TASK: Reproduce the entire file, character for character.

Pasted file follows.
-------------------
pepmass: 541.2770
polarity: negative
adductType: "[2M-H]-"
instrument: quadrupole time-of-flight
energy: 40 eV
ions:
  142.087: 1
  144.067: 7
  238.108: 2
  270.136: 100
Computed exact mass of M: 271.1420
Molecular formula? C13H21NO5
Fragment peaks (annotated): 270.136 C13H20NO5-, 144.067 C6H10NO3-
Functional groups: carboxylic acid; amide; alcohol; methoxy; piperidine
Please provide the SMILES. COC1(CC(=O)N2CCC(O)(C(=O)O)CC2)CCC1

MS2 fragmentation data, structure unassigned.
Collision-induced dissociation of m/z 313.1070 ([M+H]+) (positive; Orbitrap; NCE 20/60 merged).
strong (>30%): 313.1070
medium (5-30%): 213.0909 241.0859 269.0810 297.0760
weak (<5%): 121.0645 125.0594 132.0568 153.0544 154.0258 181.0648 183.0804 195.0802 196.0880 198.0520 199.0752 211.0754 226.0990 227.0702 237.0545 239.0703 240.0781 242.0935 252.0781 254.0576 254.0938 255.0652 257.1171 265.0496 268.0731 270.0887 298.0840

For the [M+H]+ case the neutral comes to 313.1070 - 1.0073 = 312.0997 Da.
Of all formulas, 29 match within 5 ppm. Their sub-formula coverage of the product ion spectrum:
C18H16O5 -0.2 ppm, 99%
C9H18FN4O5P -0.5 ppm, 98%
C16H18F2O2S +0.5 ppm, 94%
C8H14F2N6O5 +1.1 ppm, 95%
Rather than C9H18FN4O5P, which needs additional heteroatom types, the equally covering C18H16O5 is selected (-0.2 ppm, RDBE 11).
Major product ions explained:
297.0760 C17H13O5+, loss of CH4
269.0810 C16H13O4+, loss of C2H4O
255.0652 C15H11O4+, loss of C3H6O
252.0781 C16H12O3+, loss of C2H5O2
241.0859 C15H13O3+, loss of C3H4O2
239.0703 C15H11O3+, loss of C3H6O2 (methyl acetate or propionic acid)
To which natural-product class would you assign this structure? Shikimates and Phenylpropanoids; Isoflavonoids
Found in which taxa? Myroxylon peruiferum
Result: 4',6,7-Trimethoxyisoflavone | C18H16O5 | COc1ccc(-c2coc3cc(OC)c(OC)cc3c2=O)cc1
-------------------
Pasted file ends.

pepmass: 541.2770
polarity: negative
adductType: "[2M-H]-"
instrument: quadrupole time-of-flight
energy: 40 eV
ions:
  142.087: 1
  144.067: 7
  238.108: 2
  270.136: 100
Computed exact mass of M: 271.1420
Molecular formula? C13H21NO5
Fragment peaks (annotated): 270.136 C13H20NO5-, 144.067 C6H10NO3-
Functional groups: carboxylic acid; amide; alcohol; methoxy; piperidine
Please provide the SMILES. COC1(CC(=O)N2CCC(O)(C(=O)O)CC2)CCC1

MS2 fragmentation data, structure unassigned.
Collision-induced dissociation of m/z 313.1070 ([M+H]+) (positive; Orbitrap; NCE 20/60 merged).
strong (>30%): 313.1070
medium (5-30%): 213.0909 241.0859 269.0810 297.0760
weak (<5%): 121.0645 125.0594 132.0568 153.0544 154.0258 181.0648 183.0804 195.0802 196.0880 198.0520 199.0752 211.0754 226.0990 227.0702 237.0545 239.0703 240.0781 242.0935 252.0781 254.0576 254.0938 255.0652 257.1171 265.0496 268.0731 270.0887 298.0840

For the [M+H]+ case the neutral comes to 313.1070 - 1.0073 = 312.0997 Da.
Of all formulas, 29 match within 5 ppm. Their sub-formula coverage of the product ion spectrum:
C18H16O5 -0.2 ppm, 99%
C9H18FN4O5P -0.5 ppm, 98%
C16H18F2O2S +0.5 ppm, 94%
C8H14F2N6O5 +1.1 ppm, 95%
Rather than C9H18FN4O5P, which needs additional heteroatom types, the equally covering C18H16O5 is selected (-0.2 ppm, RDBE 11).
Major product ions explained:
297.0760 C17H13O5+, loss of CH4
269.0810 C16H13O4+, loss of C2H4O
255.0652 C15H11O4+, loss of C3H6O
252.0781 C16H12O3+, loss of C2H5O2
241.0859 C15H13O3+, loss of C3H4O2
239.0703 C15H11O3+, loss of C3H6O2 (methyl acetate or propionic acid)
To which natural-product class would you assign this structure? Shikimates and Phenylpropanoids; Isoflavonoids
Found in which taxa? Myroxylon peruiferum
Result: 4',6,7-Trimethoxyisoflavone | C18H16O5 | COc1ccc(-c2coc3cc(OC)c(OC)cc3c2=O)cc1